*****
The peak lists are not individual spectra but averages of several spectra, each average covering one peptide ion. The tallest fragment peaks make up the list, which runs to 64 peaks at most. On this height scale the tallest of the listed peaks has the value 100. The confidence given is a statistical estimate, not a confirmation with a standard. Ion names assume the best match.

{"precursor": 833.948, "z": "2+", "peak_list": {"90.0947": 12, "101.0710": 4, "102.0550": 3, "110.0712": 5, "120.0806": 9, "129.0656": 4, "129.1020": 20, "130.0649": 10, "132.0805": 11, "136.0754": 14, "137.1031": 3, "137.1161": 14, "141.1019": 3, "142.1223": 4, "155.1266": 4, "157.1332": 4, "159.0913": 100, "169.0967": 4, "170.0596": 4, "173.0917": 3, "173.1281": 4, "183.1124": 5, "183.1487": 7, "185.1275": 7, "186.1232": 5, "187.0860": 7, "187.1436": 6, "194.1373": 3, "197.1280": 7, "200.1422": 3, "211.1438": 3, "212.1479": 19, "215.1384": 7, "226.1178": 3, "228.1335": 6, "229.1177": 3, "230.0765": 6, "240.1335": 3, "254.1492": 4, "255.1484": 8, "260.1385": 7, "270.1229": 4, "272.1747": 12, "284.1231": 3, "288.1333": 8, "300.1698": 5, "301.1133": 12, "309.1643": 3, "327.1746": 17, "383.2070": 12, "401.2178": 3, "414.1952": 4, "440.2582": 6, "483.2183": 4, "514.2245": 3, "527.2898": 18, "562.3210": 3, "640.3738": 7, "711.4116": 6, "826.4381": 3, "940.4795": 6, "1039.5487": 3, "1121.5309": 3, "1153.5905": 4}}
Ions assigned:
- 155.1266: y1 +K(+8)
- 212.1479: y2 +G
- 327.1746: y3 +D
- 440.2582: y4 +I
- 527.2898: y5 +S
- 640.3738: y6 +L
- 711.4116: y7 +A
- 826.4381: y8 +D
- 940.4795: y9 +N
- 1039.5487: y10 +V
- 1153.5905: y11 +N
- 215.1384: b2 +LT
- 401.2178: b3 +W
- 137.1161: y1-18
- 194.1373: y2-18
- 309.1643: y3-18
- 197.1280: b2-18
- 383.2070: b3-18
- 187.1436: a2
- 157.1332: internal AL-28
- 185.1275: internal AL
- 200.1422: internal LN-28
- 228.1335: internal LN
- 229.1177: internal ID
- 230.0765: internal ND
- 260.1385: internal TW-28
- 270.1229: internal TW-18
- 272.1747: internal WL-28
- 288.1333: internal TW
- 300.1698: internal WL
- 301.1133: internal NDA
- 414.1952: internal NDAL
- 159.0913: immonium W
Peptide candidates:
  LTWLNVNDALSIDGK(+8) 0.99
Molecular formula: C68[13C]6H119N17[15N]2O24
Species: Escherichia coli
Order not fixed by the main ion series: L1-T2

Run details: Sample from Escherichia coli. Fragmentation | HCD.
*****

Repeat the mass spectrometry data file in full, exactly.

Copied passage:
The peak lists are not individual spectra but averages of several spectra, each average covering one peptide ion. The tallest fragment peaks make up the list, which runs to 64 peaks at most. On this height scale the tallest of the listed peaks has the value 100. The confidence given is a statistical estimate, not a confirmation with a standard. Ion names assume the best match.

{"precursor": 833.948, "z": "2+", "peak_list": {"90.0947": 12, "101.0710": 4, "102.0550": 3, "110.0712": 5, "120.0806": 9, "129.0656": 4, "129.1020": 20, "130.0649": 10, "132.0805": 11, "136.0754": 14, "137.1031": 3, "137.1161": 14, "141.1019": 3, "142.1223": 4, "155.1266": 4, "157.1332": 4, "159.0913": 100, "169.0967": 4, "170.0596": 4, "173.0917": 3, "173.1281": 4, "183.1124": 5, "183.1487": 7, "185.1275": 7, "186.1232": 5, "187.0860": 7, "187.1436": 6, "194.1373": 3, "197.1280": 7, "200.1422": 3, "211.1438": 3, "212.1479": 19, "215.1384": 7, "226.1178": 3, "228.1335": 6, "229.1177": 3, "230.0765": 6, "240.1335": 3, "254.1492": 4, "255.1484": 8, "260.1385": 7, "270.1229": 4, "272.1747": 12, "284.1231": 3, "288.1333": 8, "300.1698": 5, "301.1133": 12, "309.1643": 3, "327.1746": 17, "383.2070": 12, "401.2178": 3, "414.1952": 4, "440.2582": 6, "483.2183": 4, "514.2245": 3, "527.2898": 18, "562.3210": 3, "640.3738": 7, "711.4116": 6, "826.4381": 3, "940.4795": 6, "1039.5487": 3, "1121.5309": 3, "1153.5905": 4}}
Ions assigned:
- 155.1266: y1 +K(+8)
- 212.1479: y2 +G
- 327.1746: y3 +D
- 440.2582: y4 +I
- 527.2898: y5 +S
- 640.3738: y6 +L
- 711.4116: y7 +A
- 826.4381: y8 +D
- 940.4795: y9 +N
- 1039.5487: y10 +V
- 1153.5905: y11 +N
- 215.1384: b2 +LT
- 401.2178: b3 +W
- 137.1161: y1-18
- 194.1373: y2-18
- 309.1643: y3-18
- 197.1280: b2-18
- 383.2070: b3-18
- 187.1436: a2
- 157.1332: internal AL-28
- 185.1275: internal AL
- 200.1422: internal LN-28
- 228.1335: internal LN
- 229.1177: internal ID
- 230.0765: internal ND
- 260.1385: internal TW-28
- 270.1229: internal TW-18
- 272.1747: internal WL-28
- 288.1333: internal TW
- 300.1698: internal WL
- 301.1133: internal NDA
- 414.1952: internal NDAL
- 159.0913: immonium W
Peptide candidates:
  LTWLNVNDALSIDGK(+8) 0.99
Molecular formula: C68[13C]6H119N17[15N]2O24
Species: Escherichia coli
Order not fixed by the main ion series: L1-T2

Run details: Sample from Escherichia coli. Fragmentation | HCD.